By participating in the power-balancing market, the BMW Group is implementing an innovative business model, enabling integration of renewable energies into the electricity mix and fulfilling important requirements for the electric mobility of tomorrow. The Group says this is a further demonstration of its holistic view of premium electro-mobility and its belief in a sustainability that extends beyond electrified vehicles.
As mobility becomes increasingly electric, the energy and mobility sectors will grow closer together.
With this business model, we can help stabilize the grid and expand the use of sustainably-generated electricity. Through intelligent connectivity and management of electricity producers, consumers and storage options, we are helping shape the energy grid of the future. The flexibility we provide paves the way for the CO2-free electric mobility of tomorrow.—Dr. Joachim Kolling, head of BMW Energy Services
The facilities in Dingolfing and Landshut are part of the BMW Group’s network of different energy systems at various sites. With intelligent management, these highly-flexible systems can absorb energy as needed or release it into the grid.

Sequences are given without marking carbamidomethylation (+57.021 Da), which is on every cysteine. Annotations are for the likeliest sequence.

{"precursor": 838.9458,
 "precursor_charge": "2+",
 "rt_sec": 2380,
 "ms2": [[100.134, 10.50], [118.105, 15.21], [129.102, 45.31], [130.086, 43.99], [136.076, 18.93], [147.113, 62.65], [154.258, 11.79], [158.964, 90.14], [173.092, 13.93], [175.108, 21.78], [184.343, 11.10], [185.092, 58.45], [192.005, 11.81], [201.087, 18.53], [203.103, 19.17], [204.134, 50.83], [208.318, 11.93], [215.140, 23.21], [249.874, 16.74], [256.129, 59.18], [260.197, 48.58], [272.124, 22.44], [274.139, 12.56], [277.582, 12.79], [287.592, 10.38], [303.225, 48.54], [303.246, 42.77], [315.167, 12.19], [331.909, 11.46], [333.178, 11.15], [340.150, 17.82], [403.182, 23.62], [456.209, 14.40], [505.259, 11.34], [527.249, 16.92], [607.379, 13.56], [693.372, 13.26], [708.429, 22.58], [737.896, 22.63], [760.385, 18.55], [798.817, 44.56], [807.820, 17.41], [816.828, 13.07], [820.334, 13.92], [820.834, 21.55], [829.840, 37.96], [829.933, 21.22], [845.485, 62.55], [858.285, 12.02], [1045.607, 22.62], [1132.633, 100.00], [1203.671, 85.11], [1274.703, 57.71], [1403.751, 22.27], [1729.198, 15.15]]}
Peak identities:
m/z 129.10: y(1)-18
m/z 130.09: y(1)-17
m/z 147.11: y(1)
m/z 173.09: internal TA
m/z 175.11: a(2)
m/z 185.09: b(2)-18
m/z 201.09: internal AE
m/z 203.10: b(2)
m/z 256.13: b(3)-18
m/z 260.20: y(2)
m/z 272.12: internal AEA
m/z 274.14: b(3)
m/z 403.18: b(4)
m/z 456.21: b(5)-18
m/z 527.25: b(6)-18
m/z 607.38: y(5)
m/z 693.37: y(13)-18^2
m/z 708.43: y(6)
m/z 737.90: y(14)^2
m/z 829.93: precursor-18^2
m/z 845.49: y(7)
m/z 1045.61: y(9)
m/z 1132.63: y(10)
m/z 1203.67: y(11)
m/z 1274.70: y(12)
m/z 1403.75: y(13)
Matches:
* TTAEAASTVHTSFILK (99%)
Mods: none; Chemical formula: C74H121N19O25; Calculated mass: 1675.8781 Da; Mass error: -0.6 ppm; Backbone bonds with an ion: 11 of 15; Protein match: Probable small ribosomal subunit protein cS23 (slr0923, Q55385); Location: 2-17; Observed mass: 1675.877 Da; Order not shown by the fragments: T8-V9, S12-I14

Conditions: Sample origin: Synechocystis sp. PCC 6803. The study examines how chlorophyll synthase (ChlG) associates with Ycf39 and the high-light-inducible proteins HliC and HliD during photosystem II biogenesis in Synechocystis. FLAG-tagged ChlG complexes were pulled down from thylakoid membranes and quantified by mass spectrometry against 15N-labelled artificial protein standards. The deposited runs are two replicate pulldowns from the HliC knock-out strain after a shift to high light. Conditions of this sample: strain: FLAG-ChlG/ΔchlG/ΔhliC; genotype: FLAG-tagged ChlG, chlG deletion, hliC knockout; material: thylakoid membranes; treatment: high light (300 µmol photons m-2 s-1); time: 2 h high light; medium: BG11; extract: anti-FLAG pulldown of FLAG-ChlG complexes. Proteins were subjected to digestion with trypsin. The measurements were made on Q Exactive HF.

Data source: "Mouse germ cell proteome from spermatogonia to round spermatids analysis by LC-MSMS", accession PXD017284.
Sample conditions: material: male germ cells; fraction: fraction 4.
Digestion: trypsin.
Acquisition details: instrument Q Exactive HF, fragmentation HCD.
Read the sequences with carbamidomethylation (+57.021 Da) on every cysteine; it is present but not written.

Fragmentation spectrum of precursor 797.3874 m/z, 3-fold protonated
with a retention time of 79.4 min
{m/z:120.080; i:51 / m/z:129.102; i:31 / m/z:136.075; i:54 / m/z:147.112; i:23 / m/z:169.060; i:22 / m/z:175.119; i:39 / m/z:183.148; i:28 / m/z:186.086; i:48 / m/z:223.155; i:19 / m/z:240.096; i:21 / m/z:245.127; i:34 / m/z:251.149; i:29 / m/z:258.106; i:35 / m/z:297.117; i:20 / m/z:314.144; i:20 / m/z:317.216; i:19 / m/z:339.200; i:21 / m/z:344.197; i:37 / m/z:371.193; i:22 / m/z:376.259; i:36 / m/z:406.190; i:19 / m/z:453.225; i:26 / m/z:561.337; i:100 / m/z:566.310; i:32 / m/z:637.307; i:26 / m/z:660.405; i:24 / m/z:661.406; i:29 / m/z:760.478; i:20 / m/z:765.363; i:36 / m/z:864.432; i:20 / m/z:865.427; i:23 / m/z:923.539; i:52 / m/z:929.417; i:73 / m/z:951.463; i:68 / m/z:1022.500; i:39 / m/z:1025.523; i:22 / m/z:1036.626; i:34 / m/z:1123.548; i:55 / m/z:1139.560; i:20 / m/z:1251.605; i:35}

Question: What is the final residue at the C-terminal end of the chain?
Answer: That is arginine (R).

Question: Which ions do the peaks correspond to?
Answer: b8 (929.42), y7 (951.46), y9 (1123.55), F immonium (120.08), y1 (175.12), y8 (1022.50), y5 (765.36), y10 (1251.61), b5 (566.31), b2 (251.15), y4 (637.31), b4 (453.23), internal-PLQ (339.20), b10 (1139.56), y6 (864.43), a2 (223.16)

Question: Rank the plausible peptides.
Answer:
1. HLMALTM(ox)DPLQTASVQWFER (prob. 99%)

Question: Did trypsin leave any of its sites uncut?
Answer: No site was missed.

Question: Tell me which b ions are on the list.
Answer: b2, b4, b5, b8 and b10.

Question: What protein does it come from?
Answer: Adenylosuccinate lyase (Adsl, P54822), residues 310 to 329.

You have to imagine it as a virtual Group power plant providing us with additional flexibility. We refer to it as the BMW power pool.—Dr. Kolling
In addition to flexible energy generators, such as the combined heat and power (CHP) plant in Dingolfing, energy consumers can also be integrated into the BMW power pool. The same now applies to the ventilation systems at BMW Group Plant Landshut, for example.
Using the only process of its kind in the industry, ventilation can be flexibly adjusted without any adverse effects. The BMW Battery Storage Farm at the Leipzig plant, which has been on-stream since October 2017, with up to 700 BMW i3 batteries, is also part of the BMW power pool.
As advancing electromobility brings new technical innovations, electrified vehicles will no longer just be consumers of electricity, but will also be able to feed power back into the grid, as needed.
Think of our electrified vehicles as mobile power storage units. Not only will the stationary installations at our plants soon be networked to keep the grid stable, but so will our vehicles.—Dr. Kolling